Can AI eliminate phishing?

Phishing continues to plague consumers and businesses alike. Is artificial intelligence the answer to solving this persistent security headache?

11 phish
Thinkstock

Phishing and social engineering schemes have been making headlines more than ever. From spear phishing to whaling to BEC (Business Email Compromise), these tried and true tactics continue to be successful.

How many times have we all almost clicked on that email from “Microsoft” asking us to re-enter our credit card data for our Office 365 account?  Or the “Apple” message asking us to click on a link to confirm that we didn’t make an iTunes purchases?  Or the “DocuSign” document link from a financial institution?  All these looked real at first blush, particularly when viewed on a small smartphone screen.  But none of them were.  And all could have had drastic consequences if the links were followed.

Wouldn’t it be great if there was some way to help end-users check those potentially malicious links and documents and scan the content to make sure that opening them won’t unleash devastation? Actually, there is: artificial intelligence (AI). AI solutions are just getting started, but as the technology becomes more widely adopted, we will begin to more effectively mitigate the impact of phishing emails, just the way that machine learning has helped to eliminate spam. 

How to fight phishing

There’s no question that phishing still presents a major headache. Some 91% of cyberattacks start with phishing. Such emails usually play on a reader’s curiosity, fear or sense of urgency. Even highly-educated, web-savvy users can fall victim to phishing. Most famously, Hillary Clinton’s campaign manager, John Podesta, recognized an email as a phishing attempt but famously told an aide that the email was “legitimate” when he meant “illegitimate.” The typo led to a massive email hack that played a big part in Clinton’s loss when a subordinate changed Podesta’s email, as the malicious email had requested.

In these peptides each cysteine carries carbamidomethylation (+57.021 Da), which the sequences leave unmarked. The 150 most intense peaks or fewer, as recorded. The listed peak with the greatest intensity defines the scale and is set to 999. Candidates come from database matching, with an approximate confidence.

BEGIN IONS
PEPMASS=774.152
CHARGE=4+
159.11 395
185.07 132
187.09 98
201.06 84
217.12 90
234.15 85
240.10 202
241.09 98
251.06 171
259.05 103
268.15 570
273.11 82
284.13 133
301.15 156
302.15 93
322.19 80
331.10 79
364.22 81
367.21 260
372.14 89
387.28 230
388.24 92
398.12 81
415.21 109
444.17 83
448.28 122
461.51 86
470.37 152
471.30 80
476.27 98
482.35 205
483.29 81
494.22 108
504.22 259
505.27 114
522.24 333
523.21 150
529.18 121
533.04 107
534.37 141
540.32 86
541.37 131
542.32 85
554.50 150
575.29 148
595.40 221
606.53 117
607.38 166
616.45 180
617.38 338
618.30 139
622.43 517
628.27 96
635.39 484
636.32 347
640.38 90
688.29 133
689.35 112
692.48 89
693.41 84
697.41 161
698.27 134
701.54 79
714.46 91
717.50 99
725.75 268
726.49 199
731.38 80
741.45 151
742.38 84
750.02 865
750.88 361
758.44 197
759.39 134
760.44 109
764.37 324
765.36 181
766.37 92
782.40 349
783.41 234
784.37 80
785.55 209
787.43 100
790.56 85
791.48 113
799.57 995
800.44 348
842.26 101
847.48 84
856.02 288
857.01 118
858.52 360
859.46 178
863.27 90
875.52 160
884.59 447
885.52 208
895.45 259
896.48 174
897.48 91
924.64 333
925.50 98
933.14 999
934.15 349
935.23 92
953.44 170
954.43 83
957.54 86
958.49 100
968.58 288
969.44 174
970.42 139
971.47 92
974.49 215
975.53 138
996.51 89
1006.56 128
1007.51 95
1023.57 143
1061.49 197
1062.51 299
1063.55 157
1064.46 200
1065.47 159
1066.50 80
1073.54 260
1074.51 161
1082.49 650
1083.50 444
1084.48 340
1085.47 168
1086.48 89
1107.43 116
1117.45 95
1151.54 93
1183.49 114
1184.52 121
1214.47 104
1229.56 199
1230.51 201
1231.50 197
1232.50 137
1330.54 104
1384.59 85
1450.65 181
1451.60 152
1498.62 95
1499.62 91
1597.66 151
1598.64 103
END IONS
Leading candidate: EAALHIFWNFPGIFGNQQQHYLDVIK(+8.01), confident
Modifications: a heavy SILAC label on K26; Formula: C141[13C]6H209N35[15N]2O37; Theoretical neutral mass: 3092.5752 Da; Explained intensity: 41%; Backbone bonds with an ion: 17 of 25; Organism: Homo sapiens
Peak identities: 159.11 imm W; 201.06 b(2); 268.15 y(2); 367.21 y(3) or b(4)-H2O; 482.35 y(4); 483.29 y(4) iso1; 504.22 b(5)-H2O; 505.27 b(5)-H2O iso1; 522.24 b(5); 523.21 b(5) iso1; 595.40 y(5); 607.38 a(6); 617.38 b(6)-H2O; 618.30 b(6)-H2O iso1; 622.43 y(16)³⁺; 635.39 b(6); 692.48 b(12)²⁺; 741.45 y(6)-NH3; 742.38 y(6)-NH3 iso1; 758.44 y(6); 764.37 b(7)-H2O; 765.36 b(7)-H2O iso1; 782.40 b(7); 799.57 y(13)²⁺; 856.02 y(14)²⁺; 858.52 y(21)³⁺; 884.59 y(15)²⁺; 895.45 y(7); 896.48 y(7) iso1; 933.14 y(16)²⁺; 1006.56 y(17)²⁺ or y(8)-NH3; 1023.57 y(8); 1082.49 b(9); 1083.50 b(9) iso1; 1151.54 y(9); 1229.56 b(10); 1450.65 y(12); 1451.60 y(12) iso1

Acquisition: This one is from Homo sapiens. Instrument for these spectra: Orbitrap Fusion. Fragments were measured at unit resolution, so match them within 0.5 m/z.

As such attacks illustrate, hackers can learn a bit about us and craft an email that’s plausible enough to fool us. Phishing takes advantage of the fact that we’re often harried at work and not thinking clearly.

Security Awareness Training company, KnowBe4, has stepped up to the plate and started to talk about Artificial Intelligence Driven Agent or AIDA. It’s what they call a “smart sidekick that trains your employees to make smarter security decisions.” Using AI, the goal is to dynamically create integrated campaigns that send emails, text and voicemail to an employee, simulating a multi-vector social engineering attack. 

But knowing that employees will continue to make mistakes, machines also need to assist in other ways. Google uses machine learning to block spam. This year, it also started using machine learning for phishing detection. Google’s machine learning model delays about 0.05% of messages to perform rigorous phishing analyses. As a result, it blocks 99.9% of spam and phishing messages.

Not everyone has Gmail though. And most don’t have solutions like those provided by ProofPoint, which verifies links in emails. Most of phishing’s damage will be done at the corporate level and businesses aren’t always interested in paying more for enhanced email security. Even if they do, a lot of these existing security solutions are simple and ineffective, looking at links for patterns that indicate potential malicious intent.

These solutions are only as good as their existing knowledge, and AI can expand the consideration set for combinations of forwarding addresses, payload data and even text or graphics discrepancies automatically, looking across vast datasets of emails. While we are in the early stages, there are some current vendors who have some intelligence under the hood.

A generation ago, antivirus software was based on rules, blacklists and whitelists. Now we’ve got providers like Cylance that are using systems that learn and can automatically determine whether a file is malicious before the first human detects it, helping prevent a zero-day attack. I see the same enormous potential for combating phishing with AI.

Of course, as security companies perfect their phishing defenses using AI, hackers will try and find another way in. Until then, AI might make phishing attacks less common. And we all might finally be able to open those jokes and YouTube video links that our friends and relatives send us.

This article is published as part of the IDG Contributor Network. Want to Join?

Security Smart: 4 Common Password Myths ... Debunked!